Social Skills for Children – An Age-by-Age Guide

Children Playing

Other than teaching our children how to be grateful in life, we explore an age-by-age guide to developing social skills for children.

According to Swiss psychologist Jean Piaget, as quoted by the Ministry of Education Singapore, the cognitive development theory viewed children as active, self-motivated and willing to learn.

Russian psychologist Lev Vygotsky in turn built on this notion and highlighted that “social interaction plays a fundamental role in children’s learning and development.”

He advocated the view of a social child as someone who is intelligent, strong, active and competent. He proposed that learning and development take place when children interact with their peers, teachers and other adults.

Indeed, both psychologists are expounding the benefits of children possessing strong social skills, in that not only is the child able to communicate well with peers and adults, but that this aids learning as well.

Through the following list, we will explore how children of different age groups are capable of different social skills. Hence, when you are teaching your child about the importance of interactive skills, check out the following list to guide you towards the appropriate set of skills according to your child’s age.

As Your Child Turns Three

When your child is at this age, he should be able to show and communicate a larger scope of emotions to you. This includes the likes of telling you what he wants, making eye contact and keeping quiet when someone else is talking.

As Your Child Turns Four

A child at this age might understand some rules of play, such as if the play activity goes in a full circle, your child will wait for her turn. She should be able to go beyond baby words to speak to you in  simple vocabulary. Don’t be alarmed when she asks whether her dolls ‘want chocolate or ice-cream’ – this  is her way of communicating at this age.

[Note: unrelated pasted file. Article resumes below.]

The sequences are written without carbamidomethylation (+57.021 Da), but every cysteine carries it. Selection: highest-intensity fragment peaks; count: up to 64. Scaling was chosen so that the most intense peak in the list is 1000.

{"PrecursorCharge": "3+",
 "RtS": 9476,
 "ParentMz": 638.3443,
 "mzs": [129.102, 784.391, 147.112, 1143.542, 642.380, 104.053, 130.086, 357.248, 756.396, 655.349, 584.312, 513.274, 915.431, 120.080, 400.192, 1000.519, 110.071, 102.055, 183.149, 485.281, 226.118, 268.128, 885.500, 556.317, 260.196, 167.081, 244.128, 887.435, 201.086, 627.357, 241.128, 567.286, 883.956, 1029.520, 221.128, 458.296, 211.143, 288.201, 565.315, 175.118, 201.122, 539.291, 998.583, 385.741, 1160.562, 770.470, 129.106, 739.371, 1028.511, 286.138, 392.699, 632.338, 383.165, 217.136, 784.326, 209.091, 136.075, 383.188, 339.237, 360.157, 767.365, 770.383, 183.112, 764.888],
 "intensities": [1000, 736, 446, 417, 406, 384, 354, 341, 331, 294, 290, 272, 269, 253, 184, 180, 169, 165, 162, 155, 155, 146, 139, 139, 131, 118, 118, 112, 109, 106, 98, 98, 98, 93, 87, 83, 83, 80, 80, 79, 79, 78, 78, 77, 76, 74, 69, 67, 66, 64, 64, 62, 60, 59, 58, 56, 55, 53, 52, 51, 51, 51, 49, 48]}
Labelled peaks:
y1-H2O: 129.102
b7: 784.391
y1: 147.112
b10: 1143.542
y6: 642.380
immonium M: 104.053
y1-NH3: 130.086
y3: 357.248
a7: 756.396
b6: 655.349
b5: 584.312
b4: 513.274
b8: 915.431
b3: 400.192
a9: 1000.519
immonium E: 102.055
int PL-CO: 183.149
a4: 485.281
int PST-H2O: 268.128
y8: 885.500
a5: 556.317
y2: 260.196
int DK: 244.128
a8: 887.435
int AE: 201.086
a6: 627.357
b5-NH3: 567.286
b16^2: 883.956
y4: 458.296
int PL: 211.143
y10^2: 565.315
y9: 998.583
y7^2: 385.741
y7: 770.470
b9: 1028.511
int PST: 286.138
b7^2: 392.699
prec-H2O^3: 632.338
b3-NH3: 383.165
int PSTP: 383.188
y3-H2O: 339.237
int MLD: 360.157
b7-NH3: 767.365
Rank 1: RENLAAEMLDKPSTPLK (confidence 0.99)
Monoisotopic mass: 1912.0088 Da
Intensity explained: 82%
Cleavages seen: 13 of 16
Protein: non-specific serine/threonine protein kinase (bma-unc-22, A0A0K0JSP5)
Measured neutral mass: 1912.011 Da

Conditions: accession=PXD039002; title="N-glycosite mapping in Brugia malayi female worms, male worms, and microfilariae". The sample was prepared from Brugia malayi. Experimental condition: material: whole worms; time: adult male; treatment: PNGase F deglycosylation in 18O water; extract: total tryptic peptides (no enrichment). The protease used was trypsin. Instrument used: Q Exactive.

As Your Child Turns Five

By this age, your little one enjoys mingling  with other children, as he shows some degree of self-awareness, like being aware of gender play. He might chatter and mimic the adults during impersonation.

As Your Child Turns Six

At this age, your child could play with her friends more independently and ask to visit the bathroom before she makes a mess. She becomes skilful in asking for her portion of things, is sporty when it comes to play and demonstrates fairness and sincerity. She will likely be ready to help out with basic chores, like beating an egg and gathering the family for dinner.

As Your Child Turns Seven

Your child is now able to display appropriate feelings, like feeling upset for his friend when the latter is unwell, and sharing his belongings. You will be able to detect more in-depth what he’s conveying through his body language.

He doesn’t play the blame game as much, and has learnt to be a better listener, understands multiple perspectives and is more aware of how others perceive his actions. Do note that he may still be uncertain as far as being fair is concerned, so give him some time and he will mature in this respect.

The list above displays children’s social skills generally. Some children may mature faster, while others take longer. However, the list serves as a useful guideline.

Be Involved as a Parent

As a parent, you can be involved in your child’s social skills development in more ways than one. The following are some ways, as extracted from Talking with the Sky by award-winning authors, Brian Caswell and David Chiem.

  • Communication is a two-way street. It is recommended that we communicate with them, not to
  • When talking with your [pre-schooler], ask just one question at a time.
  • Allow the young to finish speaking, instead of attempting to anticipate their answers.
  • Avoid the temptation to interrupt their answers, even if the words suggest a response.
  • Social signs can be confusing, but the meaning of a touch is generally unambiguous. For example, a hand laid softly on the arm or the shoulder, or the back of the fingers touching or running softly down the cheek.
  • Constructive criticism is a positive way to offer criticism because it encourages growth and development. Giving constructive criticism to a child involves using an ‘I’ rather than a ‘you’ statement. E.g. ‘I really feel that…’ [versus] ‘You have caused X to happen.’

Imagine that your child understands the concept of respect and is not afraid to ask questions in class about what he/she does not know. Your child will soon develop a comprehensive understanding of the subjects in school, which enables him to interact well with teachers and classmates alike. This is what we encourage at MindChamps, for children with higher levels of EQ (Emotional Intelligence Quotient) certainly perform much better in school and this contributes directly to their self-esteem and confidence.

This article was first featured on the MindChamps blog.

 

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